If you ask 10 people to review your resume, chances are good that you will get 10 different answers. Unfortunately, there is no magic formula for resume success. There are, however, some steps you can take to present your work history in a way that will get a recruiter’s attention:
1. Start With Your Contact Information
At a minimum, provide an e-mail address and phone number where you can be reached easily. If you’re using a personal e-mail account, stick to using just your name instead of something cute. Make sure your voicemail message is professional, too.
2. Make The Most Out Of Your Summary Statement
Use the summary statement to answer the question “Why should I hire you?” You may find that this is the part of your resume that needs to be tailored to each job opening. Because this is at the top of your resume, it’s the first thing that recruiters will read, so you need to build a compelling case for why your resume (and you!) should move onto the next round of the hiring process.
3. List Your Work Experience Next
Most recruiters prefer chronological work experience with your most current job first. There are a lot of resume templates and samples that advise putting your educational experience first, but this isn’t the best format if you have prior work experience. At some point in your career, your work experience becomes more important than your educational experience.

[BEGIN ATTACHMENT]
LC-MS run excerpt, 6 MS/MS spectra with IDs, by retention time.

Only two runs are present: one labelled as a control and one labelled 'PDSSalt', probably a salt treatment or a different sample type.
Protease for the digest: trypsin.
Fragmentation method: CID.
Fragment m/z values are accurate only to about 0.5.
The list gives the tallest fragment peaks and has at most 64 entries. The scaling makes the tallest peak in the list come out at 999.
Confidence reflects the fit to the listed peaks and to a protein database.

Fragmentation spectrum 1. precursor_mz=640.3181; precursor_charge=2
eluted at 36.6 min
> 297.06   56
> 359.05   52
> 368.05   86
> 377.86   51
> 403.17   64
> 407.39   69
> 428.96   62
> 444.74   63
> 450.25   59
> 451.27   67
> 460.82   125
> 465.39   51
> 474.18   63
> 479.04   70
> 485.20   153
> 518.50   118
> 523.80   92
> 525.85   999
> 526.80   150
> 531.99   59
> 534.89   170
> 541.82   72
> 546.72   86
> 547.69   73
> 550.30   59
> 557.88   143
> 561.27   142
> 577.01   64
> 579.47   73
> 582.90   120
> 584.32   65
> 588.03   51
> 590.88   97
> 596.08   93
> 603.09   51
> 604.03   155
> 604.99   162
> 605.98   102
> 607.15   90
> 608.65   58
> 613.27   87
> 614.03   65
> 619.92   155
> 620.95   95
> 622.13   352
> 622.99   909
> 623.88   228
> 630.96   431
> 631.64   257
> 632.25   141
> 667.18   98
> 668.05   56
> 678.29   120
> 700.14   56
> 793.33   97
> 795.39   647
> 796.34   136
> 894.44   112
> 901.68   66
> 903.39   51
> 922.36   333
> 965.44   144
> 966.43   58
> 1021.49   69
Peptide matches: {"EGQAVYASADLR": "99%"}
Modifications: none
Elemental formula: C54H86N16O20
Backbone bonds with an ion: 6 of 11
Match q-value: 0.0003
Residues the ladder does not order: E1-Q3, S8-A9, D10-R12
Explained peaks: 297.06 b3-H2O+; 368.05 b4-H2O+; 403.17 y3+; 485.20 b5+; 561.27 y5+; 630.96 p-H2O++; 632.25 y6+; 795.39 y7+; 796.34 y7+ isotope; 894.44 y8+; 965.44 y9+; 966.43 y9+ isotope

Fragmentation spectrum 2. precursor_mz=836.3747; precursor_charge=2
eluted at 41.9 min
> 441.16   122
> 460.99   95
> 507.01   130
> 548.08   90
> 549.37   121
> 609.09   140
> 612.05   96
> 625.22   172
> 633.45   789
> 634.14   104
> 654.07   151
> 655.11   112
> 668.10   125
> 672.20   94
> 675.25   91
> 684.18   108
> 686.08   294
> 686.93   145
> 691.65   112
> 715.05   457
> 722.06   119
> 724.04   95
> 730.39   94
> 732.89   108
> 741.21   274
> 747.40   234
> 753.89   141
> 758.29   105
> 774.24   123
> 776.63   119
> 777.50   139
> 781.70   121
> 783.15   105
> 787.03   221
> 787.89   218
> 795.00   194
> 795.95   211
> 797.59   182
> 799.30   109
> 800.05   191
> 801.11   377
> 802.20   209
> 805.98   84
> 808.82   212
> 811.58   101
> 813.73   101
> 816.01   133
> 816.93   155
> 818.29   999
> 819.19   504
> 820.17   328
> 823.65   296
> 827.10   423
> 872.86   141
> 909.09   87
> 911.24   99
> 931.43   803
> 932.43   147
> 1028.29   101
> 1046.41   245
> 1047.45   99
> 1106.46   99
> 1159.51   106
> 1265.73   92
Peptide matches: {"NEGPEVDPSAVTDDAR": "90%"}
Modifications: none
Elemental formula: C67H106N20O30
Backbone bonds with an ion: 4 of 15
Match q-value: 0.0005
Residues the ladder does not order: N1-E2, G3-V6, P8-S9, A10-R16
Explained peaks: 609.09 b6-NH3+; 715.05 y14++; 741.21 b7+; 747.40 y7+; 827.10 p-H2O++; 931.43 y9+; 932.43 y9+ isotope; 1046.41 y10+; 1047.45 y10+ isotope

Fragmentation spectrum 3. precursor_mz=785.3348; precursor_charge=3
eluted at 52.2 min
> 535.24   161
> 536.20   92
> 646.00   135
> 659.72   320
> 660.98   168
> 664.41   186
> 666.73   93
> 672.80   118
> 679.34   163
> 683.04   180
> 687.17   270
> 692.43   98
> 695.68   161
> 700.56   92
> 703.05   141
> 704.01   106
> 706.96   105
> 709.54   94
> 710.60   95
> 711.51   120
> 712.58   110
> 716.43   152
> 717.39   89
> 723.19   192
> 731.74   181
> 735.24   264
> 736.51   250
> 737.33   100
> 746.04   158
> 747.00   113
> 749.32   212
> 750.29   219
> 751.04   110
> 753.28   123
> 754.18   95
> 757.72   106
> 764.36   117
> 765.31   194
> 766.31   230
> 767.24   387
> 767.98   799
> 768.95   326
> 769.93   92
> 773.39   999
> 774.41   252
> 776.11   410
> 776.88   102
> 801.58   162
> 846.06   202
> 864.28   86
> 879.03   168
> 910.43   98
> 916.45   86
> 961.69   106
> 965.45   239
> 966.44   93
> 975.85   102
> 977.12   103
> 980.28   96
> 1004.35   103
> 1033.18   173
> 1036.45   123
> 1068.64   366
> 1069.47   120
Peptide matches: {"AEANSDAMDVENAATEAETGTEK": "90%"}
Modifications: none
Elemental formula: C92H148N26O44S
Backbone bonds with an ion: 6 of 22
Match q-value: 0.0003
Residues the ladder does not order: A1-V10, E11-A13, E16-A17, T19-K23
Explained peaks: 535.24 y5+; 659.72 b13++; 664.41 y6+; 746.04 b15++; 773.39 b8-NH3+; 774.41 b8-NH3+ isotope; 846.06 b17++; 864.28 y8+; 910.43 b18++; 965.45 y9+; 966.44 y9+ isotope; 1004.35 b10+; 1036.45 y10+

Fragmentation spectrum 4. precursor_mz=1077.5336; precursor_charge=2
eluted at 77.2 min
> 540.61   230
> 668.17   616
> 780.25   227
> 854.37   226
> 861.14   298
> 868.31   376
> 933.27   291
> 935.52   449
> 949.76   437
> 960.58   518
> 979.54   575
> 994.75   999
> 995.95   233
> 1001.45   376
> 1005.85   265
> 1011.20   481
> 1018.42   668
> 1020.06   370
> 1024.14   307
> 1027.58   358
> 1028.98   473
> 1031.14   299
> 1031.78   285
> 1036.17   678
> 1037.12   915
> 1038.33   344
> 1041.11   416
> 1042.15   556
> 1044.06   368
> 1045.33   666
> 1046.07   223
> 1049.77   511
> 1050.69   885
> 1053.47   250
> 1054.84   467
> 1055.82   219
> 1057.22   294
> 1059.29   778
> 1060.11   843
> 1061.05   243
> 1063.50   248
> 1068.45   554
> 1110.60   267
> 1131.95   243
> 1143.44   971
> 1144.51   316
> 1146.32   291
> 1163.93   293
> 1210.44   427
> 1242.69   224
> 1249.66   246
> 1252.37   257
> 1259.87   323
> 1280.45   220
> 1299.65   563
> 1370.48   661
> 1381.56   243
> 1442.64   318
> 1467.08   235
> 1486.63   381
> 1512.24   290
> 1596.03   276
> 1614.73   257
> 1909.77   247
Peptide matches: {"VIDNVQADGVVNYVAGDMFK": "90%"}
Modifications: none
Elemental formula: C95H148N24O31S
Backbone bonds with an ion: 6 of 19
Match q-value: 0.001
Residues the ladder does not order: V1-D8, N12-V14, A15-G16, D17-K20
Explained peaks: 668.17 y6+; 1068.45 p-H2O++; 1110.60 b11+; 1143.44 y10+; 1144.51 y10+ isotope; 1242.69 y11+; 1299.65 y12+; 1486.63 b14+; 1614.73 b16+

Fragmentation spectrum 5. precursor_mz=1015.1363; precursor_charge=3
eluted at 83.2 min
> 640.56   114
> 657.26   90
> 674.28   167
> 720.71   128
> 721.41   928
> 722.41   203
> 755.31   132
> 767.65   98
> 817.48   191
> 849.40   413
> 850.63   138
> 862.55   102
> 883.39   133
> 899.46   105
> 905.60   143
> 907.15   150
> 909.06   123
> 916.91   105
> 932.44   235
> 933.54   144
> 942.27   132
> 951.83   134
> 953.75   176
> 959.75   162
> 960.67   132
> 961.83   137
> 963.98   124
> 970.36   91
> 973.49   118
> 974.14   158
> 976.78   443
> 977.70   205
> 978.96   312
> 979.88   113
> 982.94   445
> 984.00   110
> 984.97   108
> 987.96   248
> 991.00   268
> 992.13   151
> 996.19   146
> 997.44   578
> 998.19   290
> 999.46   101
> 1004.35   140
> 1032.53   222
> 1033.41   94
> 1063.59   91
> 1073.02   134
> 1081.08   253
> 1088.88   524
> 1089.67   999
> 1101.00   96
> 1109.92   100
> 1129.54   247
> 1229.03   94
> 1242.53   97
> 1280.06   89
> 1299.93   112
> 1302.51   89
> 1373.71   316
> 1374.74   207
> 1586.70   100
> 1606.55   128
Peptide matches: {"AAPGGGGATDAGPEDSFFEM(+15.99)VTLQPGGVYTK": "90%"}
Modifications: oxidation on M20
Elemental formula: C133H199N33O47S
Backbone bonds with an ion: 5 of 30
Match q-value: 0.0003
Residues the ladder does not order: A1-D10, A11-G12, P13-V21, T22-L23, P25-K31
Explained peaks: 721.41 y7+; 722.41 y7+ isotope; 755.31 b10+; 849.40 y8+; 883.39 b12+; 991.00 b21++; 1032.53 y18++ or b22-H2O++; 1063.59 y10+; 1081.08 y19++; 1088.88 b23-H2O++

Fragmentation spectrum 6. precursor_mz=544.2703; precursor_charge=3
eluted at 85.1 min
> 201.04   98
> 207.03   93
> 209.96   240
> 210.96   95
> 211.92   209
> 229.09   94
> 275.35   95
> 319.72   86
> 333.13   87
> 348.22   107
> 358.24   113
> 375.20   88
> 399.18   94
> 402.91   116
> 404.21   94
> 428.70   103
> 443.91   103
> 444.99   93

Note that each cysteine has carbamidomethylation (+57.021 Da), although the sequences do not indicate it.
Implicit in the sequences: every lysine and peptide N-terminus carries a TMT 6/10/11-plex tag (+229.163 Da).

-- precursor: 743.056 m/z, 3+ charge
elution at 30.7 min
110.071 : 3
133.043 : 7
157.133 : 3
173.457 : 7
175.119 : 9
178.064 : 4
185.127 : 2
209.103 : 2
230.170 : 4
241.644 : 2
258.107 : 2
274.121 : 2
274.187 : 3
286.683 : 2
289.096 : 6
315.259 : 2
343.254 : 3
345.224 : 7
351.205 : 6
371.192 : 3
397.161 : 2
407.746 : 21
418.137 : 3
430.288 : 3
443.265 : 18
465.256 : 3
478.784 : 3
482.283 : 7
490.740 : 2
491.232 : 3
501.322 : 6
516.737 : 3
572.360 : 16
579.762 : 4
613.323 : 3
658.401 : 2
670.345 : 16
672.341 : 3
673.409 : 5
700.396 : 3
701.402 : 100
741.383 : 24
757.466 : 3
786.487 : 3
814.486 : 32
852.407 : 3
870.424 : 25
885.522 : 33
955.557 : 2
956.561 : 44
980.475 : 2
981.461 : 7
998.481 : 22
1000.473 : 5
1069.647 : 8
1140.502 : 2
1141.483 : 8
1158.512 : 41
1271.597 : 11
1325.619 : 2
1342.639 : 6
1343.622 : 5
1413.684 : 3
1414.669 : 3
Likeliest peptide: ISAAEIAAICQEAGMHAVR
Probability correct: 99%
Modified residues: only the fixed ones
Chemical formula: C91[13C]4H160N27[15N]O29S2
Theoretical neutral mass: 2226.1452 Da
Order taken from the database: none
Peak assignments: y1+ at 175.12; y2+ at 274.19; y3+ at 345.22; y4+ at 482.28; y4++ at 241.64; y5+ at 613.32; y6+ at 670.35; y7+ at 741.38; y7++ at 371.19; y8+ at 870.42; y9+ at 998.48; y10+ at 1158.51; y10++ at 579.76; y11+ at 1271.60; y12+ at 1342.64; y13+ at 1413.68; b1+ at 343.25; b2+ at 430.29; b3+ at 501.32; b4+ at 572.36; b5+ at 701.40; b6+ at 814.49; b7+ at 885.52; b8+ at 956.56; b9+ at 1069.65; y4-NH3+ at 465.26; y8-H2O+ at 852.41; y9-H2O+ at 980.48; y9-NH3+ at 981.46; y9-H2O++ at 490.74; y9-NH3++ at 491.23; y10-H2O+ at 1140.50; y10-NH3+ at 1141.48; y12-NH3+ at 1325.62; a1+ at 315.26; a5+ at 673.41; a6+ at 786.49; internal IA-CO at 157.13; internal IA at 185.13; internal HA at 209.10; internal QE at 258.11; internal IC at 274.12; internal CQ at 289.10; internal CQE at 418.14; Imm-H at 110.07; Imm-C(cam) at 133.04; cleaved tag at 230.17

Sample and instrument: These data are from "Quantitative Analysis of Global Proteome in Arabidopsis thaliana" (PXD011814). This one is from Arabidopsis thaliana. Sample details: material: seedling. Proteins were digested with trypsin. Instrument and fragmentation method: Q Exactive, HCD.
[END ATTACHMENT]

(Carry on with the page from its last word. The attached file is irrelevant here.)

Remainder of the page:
There’s a trend that people with extensive work history are only listing their last 10 years of experience. Most employers won’t require work history before this timeframe, but it might be wise to include a statement like “prior work history available upon request” so that you don’t short-change your true level of experience.
4. Use Bulleted Lists
Use bulleted lists to highlight your major accomplishments and responsibilities at each job. This isn’t a time to craft the sequel to War and Peace. For most people, four or five bullets per job successfully highlight the key activities in each position.
5. Wrap-Up Your Resume With Certifications And Awards
If you have been honored for work-related or community projects, it is appropriate to list the name of the award or recognition and the year it was received.
6. Skip Saying, “References Available Upon Request”
Save the space on your resume. If a recruiter wants references, he/she will ask you for that information.
7. Try To Keep Your Resume To Two Pages Or Less
In today’s job market, some openings generate hundreds of resumes. Recruiters appreciate brevity.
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